I was like a lot of podcast enthusiasts, setting up my subscription to Serial before the first episode dropped a few months ago, ready for a fresh take on the podcast medium.I’m not sure we were ready for what came into our feeds. From the first episode, Sarah Koening used deft storytelling in an engrossing mix of theories, facts, and anecdotal information to draw us into a world that oftentimes felt like fantasy. I found myself thoroughly enjoying the series and looking forward to each episode and then feeling something afterwards that I can’t quite define but was something worse than enjoyment. Serial took listeners through a roller coaster of emotion. And I’m not sure that I should be referring to that ride in the past tense. Even now, with some time after listening to the final episode and a few other shows talking about it, I’m not sure that my feelings lie in their final resting place.
Serial wasn’t just a great podcast experience, although it was that, it became a cultural phenomenon. A lot of people who’d never payed attention before now knew what a podcast was. People were introduced to podcasting and probably listened to other shows because of it. Those of us who have listened for a while saw a new form of storytelling. There has been a lot of complaining about the way the information was shared, the ending of the first season, and the lack of anything concrete being resolved. The fact that people have been as passionate about the experience as they have been really shows how impactful the whole thing really was. The first season raises the bar on what it means to be a high quality podcast. It was really that good. Most problems people have with execution are ignoring the fact that the show came out swinging, drawing out criticism because something so well done deserved to handled well. It made you feel something, and invited us to be personally invested, so we didn’t want something we cared about to be less than great.
As far as the actual case goes, I think it’s interesting to see how many theories there are out there. Shout out to reddit for a lot of those. I didn’t spend a lot of time there, but there is a lot in addition to the info the show gave. I personally have doubts about whether Adnan did it. I think I identify with Sarah believing she could talk to him enough to know whether he was capable of committing such a terrible act. But even with his charming personality, I can’t get past the idea that Jay knew where Hae’s car was. Even with his often shoddy testimony, and possible police coaching, Jay likely knew where it was. And his motive doesn’t seem to add up. Adnan’s seems weak, but love lost can be pretty painful. I’m definitely looking forward to see how the Innocence Project case to try and examine for DNA in search of another suspect goes. But that seems like a long shot. Jay lead the police to the car. I just can’t get past that. Were I a juror on the trail, I’d like to think I wouldn’t have been able to convict Adnan though. The details don’t seem to prove anything past a shadow of a doubt.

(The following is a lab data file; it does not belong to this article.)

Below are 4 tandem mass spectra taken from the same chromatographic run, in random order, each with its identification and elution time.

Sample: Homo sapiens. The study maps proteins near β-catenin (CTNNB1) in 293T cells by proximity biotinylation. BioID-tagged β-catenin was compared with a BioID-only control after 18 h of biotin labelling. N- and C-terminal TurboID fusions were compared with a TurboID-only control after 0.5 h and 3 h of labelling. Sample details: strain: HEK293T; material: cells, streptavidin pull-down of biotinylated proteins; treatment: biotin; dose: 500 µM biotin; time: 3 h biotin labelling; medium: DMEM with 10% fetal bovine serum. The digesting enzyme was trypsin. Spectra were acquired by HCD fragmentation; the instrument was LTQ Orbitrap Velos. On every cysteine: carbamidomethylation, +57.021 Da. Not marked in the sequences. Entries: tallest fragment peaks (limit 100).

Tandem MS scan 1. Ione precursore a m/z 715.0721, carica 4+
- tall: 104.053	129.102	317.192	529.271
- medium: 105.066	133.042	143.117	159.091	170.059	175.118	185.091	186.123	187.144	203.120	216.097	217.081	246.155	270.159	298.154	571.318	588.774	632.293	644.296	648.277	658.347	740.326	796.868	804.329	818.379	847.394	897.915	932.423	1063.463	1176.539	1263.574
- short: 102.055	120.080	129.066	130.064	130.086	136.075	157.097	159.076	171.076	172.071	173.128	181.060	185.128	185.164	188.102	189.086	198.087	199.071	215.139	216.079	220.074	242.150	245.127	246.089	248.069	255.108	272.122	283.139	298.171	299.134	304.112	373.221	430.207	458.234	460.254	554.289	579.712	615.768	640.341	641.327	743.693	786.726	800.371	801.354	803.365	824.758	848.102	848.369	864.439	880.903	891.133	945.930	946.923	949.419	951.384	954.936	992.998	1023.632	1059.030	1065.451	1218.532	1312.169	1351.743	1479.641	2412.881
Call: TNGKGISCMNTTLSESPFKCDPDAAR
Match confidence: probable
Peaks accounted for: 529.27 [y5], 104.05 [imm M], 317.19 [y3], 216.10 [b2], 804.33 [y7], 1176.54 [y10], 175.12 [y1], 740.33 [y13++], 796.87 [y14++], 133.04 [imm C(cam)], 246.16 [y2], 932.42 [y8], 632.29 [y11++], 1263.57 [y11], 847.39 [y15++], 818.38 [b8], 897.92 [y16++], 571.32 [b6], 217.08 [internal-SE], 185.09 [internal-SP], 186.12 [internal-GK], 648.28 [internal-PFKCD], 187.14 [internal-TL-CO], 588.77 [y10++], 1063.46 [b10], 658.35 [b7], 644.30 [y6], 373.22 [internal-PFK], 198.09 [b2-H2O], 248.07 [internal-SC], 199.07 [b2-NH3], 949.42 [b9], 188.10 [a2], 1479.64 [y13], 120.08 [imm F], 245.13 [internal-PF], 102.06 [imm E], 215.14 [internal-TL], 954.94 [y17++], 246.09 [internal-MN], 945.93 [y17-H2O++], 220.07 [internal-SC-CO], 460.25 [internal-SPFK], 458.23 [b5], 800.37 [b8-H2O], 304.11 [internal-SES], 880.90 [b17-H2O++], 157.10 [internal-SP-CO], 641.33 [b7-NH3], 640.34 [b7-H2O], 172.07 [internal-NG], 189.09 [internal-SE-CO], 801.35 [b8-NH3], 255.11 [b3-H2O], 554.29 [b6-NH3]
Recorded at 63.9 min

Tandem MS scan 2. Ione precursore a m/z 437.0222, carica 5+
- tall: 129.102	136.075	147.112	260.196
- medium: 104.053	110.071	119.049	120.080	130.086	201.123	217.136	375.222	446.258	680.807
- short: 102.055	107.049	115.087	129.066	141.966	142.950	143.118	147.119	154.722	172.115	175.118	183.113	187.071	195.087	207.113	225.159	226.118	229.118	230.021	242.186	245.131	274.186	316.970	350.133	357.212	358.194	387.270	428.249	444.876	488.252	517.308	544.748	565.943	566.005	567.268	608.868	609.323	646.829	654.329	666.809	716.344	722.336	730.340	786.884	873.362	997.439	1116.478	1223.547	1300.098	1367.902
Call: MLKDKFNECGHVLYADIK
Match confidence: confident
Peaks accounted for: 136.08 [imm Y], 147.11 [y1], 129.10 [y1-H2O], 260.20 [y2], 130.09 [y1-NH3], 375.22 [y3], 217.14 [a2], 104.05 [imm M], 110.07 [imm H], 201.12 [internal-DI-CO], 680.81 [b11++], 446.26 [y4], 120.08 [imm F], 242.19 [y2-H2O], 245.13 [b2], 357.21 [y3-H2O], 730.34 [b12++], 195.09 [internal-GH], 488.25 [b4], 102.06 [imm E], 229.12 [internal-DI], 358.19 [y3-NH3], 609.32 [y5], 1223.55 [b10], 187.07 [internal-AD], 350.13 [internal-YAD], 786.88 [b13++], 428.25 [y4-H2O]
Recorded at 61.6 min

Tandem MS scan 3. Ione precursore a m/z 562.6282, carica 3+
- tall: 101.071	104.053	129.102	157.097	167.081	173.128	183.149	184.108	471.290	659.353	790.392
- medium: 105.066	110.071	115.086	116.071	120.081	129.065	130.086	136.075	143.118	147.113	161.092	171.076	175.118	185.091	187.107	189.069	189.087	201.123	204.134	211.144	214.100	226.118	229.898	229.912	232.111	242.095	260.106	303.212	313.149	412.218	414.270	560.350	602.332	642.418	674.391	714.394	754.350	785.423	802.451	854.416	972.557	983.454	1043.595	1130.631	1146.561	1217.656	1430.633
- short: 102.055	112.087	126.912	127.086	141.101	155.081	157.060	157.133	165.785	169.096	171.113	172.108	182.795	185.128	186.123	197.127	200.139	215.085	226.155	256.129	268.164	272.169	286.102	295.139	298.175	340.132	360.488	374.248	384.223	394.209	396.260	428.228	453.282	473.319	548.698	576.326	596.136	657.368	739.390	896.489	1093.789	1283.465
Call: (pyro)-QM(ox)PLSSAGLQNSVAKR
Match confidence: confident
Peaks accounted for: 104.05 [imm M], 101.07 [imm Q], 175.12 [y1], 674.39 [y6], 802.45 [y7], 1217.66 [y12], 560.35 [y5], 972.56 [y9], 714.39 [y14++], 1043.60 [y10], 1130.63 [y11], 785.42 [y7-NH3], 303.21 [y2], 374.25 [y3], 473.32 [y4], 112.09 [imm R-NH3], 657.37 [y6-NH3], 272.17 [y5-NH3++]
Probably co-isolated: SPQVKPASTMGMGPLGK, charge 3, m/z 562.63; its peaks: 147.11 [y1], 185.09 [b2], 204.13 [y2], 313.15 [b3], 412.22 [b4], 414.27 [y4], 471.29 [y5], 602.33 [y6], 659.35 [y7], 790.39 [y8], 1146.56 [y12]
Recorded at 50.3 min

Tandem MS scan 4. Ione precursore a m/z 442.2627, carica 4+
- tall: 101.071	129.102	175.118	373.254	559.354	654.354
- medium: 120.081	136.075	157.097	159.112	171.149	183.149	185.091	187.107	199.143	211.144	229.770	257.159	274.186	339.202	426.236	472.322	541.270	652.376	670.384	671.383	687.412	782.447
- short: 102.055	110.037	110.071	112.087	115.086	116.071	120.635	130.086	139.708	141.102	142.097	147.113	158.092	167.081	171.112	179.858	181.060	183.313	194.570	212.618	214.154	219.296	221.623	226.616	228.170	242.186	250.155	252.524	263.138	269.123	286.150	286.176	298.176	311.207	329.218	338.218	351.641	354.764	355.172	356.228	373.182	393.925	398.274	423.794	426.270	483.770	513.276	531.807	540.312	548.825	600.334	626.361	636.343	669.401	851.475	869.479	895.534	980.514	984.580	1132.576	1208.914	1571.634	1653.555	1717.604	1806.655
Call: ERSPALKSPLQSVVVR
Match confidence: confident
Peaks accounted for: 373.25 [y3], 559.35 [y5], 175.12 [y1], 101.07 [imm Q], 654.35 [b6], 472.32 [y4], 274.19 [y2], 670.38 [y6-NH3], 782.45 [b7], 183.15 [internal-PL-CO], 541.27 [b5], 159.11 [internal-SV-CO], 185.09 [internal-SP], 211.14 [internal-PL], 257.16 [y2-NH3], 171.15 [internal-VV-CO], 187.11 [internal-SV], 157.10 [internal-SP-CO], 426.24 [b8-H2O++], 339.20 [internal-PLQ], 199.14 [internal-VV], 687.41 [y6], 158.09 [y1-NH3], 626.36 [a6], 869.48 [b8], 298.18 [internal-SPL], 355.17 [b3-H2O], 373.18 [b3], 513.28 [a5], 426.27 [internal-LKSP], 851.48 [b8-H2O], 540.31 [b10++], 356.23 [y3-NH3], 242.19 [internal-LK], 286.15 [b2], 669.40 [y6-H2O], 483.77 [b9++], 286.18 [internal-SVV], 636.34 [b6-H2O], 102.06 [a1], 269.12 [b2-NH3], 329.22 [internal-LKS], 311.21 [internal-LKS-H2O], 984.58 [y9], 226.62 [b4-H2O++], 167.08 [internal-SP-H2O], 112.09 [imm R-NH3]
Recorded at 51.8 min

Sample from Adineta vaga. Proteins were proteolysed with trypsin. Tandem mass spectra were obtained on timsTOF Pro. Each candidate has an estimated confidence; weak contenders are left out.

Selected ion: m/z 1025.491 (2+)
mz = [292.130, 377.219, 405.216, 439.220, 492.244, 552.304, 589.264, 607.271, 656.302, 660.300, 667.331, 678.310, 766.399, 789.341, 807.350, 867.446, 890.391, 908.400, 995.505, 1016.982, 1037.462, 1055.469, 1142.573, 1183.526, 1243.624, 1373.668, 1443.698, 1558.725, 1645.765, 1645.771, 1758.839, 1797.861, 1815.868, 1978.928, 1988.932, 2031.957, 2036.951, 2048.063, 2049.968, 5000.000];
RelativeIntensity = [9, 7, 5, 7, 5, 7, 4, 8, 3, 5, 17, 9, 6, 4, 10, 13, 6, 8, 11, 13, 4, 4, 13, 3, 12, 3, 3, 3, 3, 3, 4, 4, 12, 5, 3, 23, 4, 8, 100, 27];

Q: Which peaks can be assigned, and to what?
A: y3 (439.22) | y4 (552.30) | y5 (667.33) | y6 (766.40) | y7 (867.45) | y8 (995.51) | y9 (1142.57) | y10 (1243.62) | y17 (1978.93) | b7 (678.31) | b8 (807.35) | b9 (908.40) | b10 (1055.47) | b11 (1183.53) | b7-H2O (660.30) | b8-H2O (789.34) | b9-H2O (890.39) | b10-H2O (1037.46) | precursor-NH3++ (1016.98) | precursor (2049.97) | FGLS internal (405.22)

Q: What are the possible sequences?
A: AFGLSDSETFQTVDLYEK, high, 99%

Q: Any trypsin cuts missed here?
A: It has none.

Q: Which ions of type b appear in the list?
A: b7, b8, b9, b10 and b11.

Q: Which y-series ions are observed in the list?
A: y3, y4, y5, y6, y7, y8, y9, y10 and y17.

In the end, the season took us places, even if it didn’t leave us anywhere. Yeah, the final episode didn’t come hard at us with an admission of guilt from Jay or Adnan. It didn’t levy hard for us to see the case from one angle or another. It surely had a bit of shading from Sarah’s perspective but mostly left us to wrestle with the ideas of justice and what it means to really know someone. And I think, if that’s what Serial was trying to do, then it did so masterfully.
Season two is coming in 2015. That we know, even if we’ve yet to find out what the next season will attempt to cover. Will listeners who weren’t podcast people come back for more? Will we have something more definitive? Next time, on Serial..
There have been a lot of pieces out there about Serial. Here are a couple interesting ones that I found interesting. An SNL video and a dude busting out some rap skills (I too think it would be cool to rap over that track.)